CarnyJared, a dedicated Twitch streamer, has etched his name in record books by achieving an astounding feat in the gaming world. His triumph involves mastering the song “Free Bird” on Guitar Hero 2 – but with a twist! He did it at an unimaginable 300% speed!
Setting a New Standard
Before CarnyJared’s breakthrough, the benchmark was reaching a flawless full combo on Guitar Hero 2’s “Free Bird” at 235% speed, but CarnyJared aimed higher. Through sheer determination and tireless effort, he not only exceeded the norm but triumphed over the song at triple the regular pace, earning a flawless score. The road that led CarnyJared to this Guitar Hero triumph was paved with dedication and effort. Having endured 532 previous attempts, he often came close to the record, showcasing his unwavering resolve to conquer the challenge. Despite facing setbacks and uncertainties, he pressed on, continuously testing his limits. His audience of more than 4,000 devoted followers bore witness to his victorious breakthrough, all unfolding in a live-streamed spectacle.
A Triumph Acknowledged
As CarnyJared’s journey culminated in a remarkable feat, his devoted community united in celebration. The chat brimmed with messages of praise and elation, as viewers came together to applaud his hard-won victory in Guitar Hero. Amidst all the congratulations, a common sentiment resonated that his accomplishment was well-deserved. The shower of appreciation from his followers affirmed the dedication and perseverance he poured into his achievement.
Embracing New Horizons
While mastering the “Free Bird” song at an extreme speed was a monumental milestone, CarnyJared’s aspirations reached even higher. With unswerving determination, he revealed his intent to tackle fresh challenges. The realm of Guitar Hero holds uncharted territories, where unbroken records beckon. With the harmonious blend of his unyielding commitment and unwavering community backing, CarnyJared’s journey promises to ascend to unexplored heights within the domain of Guitar Hero gaming.
After a torrential summer downpour in northern Arizona, numerous strange, prehistoric-looking creatures exited their tiny eggs and began swimming in a temporary lake on the desert landscape, as reported by officials at Wupatki National Monument. Each one of these creatures is the size of a tadpole and is called a Triop or dinosaur shrimp.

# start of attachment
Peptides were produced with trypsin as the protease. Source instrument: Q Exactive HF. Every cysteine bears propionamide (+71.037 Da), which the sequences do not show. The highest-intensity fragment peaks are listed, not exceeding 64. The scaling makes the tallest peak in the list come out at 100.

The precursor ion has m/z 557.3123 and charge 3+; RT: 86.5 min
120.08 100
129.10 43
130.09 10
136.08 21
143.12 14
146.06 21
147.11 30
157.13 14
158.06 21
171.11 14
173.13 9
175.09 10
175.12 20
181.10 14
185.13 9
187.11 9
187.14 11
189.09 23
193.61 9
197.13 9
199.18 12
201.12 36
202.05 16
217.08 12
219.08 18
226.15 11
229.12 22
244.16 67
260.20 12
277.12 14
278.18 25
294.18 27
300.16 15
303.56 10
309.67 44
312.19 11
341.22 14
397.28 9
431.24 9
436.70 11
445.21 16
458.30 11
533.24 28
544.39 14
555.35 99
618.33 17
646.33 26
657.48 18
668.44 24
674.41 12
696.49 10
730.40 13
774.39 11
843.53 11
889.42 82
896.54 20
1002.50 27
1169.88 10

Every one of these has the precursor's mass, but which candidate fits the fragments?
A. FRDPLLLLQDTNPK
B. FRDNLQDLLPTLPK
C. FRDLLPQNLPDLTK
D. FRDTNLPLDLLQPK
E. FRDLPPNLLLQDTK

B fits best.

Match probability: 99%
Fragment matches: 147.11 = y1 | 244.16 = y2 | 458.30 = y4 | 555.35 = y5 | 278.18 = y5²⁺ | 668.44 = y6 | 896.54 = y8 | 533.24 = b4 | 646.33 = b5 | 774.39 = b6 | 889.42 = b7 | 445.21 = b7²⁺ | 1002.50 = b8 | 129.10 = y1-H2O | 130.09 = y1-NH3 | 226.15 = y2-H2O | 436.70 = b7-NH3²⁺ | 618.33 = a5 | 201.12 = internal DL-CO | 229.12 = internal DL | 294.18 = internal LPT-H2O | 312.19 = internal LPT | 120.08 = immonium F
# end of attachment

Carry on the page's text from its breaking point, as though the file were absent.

Dinosaur Shrimp at the Wupatki National Monument
A dinosaur shrimp can be described as a mini-horseshoe crab with three eyes, according to Lauren Carter, lead interpretation ranger at the Wupatki National Monument. The eggs of these “shrimps” lied dormant for years in the desert until enough rainfall fell to create lakes that provided territory and time for the hatchlings to mature and lay eggs for the next generation.
The Triops looked so uncommon, that when tourists reported seeing them at a temporary lake within the monument’s ceremonial ball court, the monument’s staff was not sure what they were.
After a monsoon in late July, water on the court was expected but not its inhabitants, according to Lauren Carter. The ranger was told by tourists about the emergence of “tadpoles.” At first, she thought that toads had emerged from the underground burrows to lay eggs. After examining them carefully and researching the creatures, she identified them as Triops.
Older Than the Dinosaurs
The word Triops means “three eyes” in Greek. Sometimes, a Triop is called dinosaur shrimp. This is so because they have a very long evolutionary history. The ancestors of the Triops evolved in the Devonian period, which was 419 million to 359 million years ago. However, their appearance has not changed all that much since their first appearance on our planet, according to Central Michigan University. For comparison, the dinosaurs emerged at a much later stage – during the Triassic period, which started about 252 million years ago.
The theory of evolution by natural selection was first developed in Charles Darwin’s book “On the Origin of Species” in 1859. It describes how organisms evolve over generations by inheriting physical or behavioral traits.